Tiredness and weakness (fatigue) can happen during and after treatment - doing gentle exercises each day can keep your energy up. Don't push yourself, rest when you start to feel tired and ask others for help.
Diarrhoea or constipation
Tell your doctor or nurse if you have diarrhoea or constipation. They can give you medicine to help.
Loss of appetite
You might lose your appetite for various reasons when you are having cancer treatment. Sickness, taste changes or tiredness can put you off food and drinks.
Skin problems includes itching, and less commonly a rash or dry skin.
Rarely, you might have patches of discolouration on the skin, irritation such as cracked or broken skin, and sensitivity to sunlight. You might also have peeling or shedding.
Taste changes may make you go off certain foods and drinks. You may also find that some foods taste different from usual or that you prefer to eat spicier foods. Your taste gradually returns to normal a few weeks after your treatment finishes.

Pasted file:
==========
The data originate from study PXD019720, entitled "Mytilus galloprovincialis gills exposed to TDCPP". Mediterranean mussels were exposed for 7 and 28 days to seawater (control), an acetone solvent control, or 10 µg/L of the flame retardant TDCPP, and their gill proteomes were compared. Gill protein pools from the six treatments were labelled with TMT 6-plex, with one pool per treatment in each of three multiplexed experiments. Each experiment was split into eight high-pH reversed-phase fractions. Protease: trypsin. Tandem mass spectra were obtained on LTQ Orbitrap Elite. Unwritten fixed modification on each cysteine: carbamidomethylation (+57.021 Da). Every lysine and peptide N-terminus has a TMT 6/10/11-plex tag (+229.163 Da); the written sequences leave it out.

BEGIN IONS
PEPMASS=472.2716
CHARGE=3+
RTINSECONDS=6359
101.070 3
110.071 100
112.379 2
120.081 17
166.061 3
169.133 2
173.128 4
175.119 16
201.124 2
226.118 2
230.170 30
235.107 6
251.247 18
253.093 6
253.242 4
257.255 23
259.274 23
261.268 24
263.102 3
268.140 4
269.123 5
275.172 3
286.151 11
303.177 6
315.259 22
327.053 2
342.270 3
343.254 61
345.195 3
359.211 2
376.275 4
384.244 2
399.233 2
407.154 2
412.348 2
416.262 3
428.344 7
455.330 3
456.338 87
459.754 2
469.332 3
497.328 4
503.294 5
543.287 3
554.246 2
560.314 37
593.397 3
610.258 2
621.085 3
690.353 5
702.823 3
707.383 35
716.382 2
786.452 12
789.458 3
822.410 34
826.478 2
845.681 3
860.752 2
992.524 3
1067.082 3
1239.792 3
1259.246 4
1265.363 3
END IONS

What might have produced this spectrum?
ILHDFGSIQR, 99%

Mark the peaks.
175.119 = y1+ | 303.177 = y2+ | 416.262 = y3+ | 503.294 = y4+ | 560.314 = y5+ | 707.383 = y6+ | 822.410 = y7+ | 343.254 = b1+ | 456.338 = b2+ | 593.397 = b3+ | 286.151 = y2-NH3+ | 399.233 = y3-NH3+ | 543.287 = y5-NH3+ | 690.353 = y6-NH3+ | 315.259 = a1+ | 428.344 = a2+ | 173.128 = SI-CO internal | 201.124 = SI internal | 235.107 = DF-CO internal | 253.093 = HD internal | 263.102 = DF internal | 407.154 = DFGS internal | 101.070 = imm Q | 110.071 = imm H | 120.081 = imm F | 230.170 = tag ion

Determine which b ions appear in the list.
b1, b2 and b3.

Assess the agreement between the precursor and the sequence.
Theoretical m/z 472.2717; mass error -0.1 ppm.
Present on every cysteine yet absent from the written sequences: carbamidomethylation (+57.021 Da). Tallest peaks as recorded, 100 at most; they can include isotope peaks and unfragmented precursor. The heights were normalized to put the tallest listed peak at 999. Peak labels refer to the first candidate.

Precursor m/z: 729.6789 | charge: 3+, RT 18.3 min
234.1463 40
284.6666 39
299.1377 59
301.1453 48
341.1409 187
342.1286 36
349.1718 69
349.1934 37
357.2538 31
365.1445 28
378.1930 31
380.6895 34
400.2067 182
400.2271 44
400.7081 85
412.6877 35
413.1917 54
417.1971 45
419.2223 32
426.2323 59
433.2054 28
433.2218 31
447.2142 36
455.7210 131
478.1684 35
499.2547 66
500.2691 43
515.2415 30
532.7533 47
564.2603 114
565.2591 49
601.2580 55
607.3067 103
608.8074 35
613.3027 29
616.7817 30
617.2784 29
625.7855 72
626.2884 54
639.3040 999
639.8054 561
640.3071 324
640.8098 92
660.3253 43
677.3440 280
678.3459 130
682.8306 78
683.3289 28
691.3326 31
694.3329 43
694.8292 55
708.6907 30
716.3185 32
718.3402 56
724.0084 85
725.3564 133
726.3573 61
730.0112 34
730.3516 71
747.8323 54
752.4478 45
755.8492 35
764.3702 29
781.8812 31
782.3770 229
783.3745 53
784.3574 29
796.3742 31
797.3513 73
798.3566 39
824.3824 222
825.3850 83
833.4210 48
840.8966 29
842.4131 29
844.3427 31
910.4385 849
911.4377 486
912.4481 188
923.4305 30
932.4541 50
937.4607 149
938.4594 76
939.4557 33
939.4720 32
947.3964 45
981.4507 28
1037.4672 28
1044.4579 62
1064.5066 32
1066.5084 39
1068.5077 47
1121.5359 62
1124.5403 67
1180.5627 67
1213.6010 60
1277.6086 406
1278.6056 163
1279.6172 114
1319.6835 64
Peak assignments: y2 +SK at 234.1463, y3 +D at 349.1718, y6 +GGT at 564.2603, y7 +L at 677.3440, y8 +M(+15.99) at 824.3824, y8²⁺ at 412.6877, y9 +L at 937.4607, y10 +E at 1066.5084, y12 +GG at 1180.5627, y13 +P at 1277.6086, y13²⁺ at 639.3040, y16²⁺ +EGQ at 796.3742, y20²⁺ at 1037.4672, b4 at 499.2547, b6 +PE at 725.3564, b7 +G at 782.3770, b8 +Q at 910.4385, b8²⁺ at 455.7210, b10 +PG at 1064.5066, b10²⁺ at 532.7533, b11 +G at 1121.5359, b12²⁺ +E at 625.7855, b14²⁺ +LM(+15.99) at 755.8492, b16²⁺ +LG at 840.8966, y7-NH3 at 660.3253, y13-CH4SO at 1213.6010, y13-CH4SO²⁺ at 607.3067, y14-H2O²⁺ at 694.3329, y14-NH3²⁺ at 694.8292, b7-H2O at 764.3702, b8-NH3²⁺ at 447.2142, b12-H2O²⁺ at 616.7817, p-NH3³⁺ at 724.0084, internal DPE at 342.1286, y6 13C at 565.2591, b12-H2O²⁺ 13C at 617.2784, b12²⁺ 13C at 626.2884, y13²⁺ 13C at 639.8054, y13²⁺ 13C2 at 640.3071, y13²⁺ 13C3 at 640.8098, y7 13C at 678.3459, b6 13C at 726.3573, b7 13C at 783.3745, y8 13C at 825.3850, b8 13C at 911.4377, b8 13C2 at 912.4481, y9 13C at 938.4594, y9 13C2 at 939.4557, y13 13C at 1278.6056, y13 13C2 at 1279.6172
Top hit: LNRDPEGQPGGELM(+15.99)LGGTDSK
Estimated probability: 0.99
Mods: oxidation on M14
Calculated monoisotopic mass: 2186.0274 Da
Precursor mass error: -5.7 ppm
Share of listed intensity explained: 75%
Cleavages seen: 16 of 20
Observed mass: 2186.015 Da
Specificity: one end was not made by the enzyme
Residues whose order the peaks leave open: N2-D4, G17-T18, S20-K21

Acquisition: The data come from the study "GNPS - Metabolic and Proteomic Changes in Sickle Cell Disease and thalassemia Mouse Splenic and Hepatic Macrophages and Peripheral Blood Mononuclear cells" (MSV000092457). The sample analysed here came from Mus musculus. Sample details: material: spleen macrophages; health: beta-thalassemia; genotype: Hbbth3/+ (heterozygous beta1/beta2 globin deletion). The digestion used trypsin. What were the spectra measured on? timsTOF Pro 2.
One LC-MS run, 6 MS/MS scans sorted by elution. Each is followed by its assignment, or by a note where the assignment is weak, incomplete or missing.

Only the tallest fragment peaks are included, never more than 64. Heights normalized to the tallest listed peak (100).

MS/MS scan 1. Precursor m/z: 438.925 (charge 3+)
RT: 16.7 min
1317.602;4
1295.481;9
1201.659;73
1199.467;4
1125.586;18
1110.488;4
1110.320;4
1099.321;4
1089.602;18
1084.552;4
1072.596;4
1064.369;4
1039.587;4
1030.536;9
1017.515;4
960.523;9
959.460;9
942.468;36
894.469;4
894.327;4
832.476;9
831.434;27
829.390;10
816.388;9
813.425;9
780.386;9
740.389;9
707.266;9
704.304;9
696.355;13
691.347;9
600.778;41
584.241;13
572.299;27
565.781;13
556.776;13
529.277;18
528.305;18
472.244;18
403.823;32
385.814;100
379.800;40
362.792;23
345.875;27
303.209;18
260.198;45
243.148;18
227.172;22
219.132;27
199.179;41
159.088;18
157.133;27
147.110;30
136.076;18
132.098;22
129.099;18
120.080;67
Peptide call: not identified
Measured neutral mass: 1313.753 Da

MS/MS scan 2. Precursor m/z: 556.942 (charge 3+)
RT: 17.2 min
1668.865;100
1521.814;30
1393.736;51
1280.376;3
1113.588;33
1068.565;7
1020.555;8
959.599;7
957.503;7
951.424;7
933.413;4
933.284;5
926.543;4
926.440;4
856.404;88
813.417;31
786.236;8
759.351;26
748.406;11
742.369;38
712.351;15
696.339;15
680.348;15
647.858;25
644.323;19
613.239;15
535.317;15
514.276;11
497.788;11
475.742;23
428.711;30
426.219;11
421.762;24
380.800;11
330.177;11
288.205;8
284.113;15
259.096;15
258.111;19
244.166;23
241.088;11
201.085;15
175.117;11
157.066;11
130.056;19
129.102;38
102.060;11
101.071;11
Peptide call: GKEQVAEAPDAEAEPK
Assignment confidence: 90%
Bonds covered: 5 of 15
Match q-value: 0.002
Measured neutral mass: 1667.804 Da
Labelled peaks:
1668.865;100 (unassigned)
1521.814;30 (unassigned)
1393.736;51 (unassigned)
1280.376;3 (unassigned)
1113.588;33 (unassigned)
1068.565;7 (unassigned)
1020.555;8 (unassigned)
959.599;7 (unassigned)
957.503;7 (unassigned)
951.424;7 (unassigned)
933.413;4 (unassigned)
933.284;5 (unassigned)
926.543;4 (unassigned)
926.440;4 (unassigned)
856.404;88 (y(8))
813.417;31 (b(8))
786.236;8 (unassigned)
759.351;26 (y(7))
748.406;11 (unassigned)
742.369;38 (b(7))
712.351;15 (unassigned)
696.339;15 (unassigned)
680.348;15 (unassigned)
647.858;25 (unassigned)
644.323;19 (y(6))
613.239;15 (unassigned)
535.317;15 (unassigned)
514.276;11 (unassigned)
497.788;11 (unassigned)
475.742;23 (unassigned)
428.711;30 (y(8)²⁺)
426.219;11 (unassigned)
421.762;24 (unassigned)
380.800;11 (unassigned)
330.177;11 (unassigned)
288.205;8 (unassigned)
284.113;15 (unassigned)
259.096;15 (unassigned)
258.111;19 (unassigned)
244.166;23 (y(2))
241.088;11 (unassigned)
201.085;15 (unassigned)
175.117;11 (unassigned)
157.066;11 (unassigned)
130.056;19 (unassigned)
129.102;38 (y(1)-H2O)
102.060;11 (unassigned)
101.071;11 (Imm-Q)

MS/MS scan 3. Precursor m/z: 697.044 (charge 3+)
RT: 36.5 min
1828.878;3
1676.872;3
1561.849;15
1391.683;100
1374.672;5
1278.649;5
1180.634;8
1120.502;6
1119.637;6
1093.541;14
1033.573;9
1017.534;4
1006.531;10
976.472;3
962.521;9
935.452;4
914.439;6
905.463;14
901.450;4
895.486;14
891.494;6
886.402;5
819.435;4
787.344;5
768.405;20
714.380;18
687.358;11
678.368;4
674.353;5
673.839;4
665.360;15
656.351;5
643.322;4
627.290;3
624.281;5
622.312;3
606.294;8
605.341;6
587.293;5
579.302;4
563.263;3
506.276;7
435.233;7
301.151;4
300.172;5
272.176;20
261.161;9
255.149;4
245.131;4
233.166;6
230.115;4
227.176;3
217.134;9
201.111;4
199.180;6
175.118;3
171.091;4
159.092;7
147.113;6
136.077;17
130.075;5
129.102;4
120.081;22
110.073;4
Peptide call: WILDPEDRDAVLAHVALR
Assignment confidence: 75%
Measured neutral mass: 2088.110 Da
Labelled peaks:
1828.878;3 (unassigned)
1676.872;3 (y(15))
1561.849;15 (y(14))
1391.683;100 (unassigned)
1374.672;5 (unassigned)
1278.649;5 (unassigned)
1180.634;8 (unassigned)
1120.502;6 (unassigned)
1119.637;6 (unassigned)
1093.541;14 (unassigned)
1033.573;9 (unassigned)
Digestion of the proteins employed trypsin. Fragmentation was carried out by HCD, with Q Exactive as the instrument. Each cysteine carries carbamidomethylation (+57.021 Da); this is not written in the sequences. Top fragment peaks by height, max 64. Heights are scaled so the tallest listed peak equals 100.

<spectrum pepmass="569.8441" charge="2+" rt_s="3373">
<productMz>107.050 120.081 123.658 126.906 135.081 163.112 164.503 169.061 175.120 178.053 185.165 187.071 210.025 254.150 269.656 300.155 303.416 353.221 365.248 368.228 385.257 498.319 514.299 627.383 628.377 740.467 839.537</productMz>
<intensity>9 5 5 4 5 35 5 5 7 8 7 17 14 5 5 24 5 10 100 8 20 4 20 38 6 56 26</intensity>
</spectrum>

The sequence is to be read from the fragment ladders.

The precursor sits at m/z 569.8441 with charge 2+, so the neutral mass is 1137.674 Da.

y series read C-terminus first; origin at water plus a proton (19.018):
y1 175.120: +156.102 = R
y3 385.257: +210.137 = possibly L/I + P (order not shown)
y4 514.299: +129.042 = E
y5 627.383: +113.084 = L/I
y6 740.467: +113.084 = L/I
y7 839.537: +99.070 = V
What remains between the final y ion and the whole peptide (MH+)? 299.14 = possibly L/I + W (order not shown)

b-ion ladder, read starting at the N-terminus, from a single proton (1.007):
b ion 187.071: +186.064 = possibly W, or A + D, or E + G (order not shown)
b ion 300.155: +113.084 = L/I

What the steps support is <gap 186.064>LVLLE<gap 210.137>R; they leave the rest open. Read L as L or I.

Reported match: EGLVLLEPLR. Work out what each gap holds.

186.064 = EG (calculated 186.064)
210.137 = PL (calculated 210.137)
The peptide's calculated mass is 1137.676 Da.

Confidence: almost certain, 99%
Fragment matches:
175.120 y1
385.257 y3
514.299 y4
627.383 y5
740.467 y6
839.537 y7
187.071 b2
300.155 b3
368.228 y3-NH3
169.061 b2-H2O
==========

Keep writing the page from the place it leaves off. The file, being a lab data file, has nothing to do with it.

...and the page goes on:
Soreness, redness or peeling on palms or soles of the feet
The skin on your hands and feet may become sore, red, or may peel. You may also have tingling, numbness, pain and dryness. This is called hand-foot syndrome or palmar plantar syndrome.
Moisturise your skin regularly. Your doctor or nurse will tell you what moisturiser to use.
You might have some hearing loss, especially with high pitched sounds. You might also have some ringing in your ears (tinnitus). Tell your doctor or nurse if you notice any changes.
Fluid build up
You may have swelling of your hands, feet and legs due to a build up of fluid (oedema).
Numbness or tingling in fingers or toes
Numbness or tingling in fingers or toes is often temporary and can improve after you finish treatment. Tell your doctor if you're finding it difficult to walk or complete fiddly tasks such as doing up buttons.
This might be a change in heart rate or rhythm (arrythmia) or less commonly chest pain.
Rarely you might have an enlargement of the heart (called cardiomyopathy), changes to the heart muscle or a heart attack.
Feeling generally unwell
You might feel weak and generally unwell. This is called malaise.
Low sodium levels in the blood
You will have regular blood tests to check for this.
Rarely, you might have low levels of magnesium in the blood.
You might lose weight. It is important to eat as much as you can. Eating several small meals and snacks throughout the day can be easier to manage. You can talk to a dietitian if you are concerned about your weight loss.
Changes to your sense of smell
Talk to your team about this.
Occasional side effects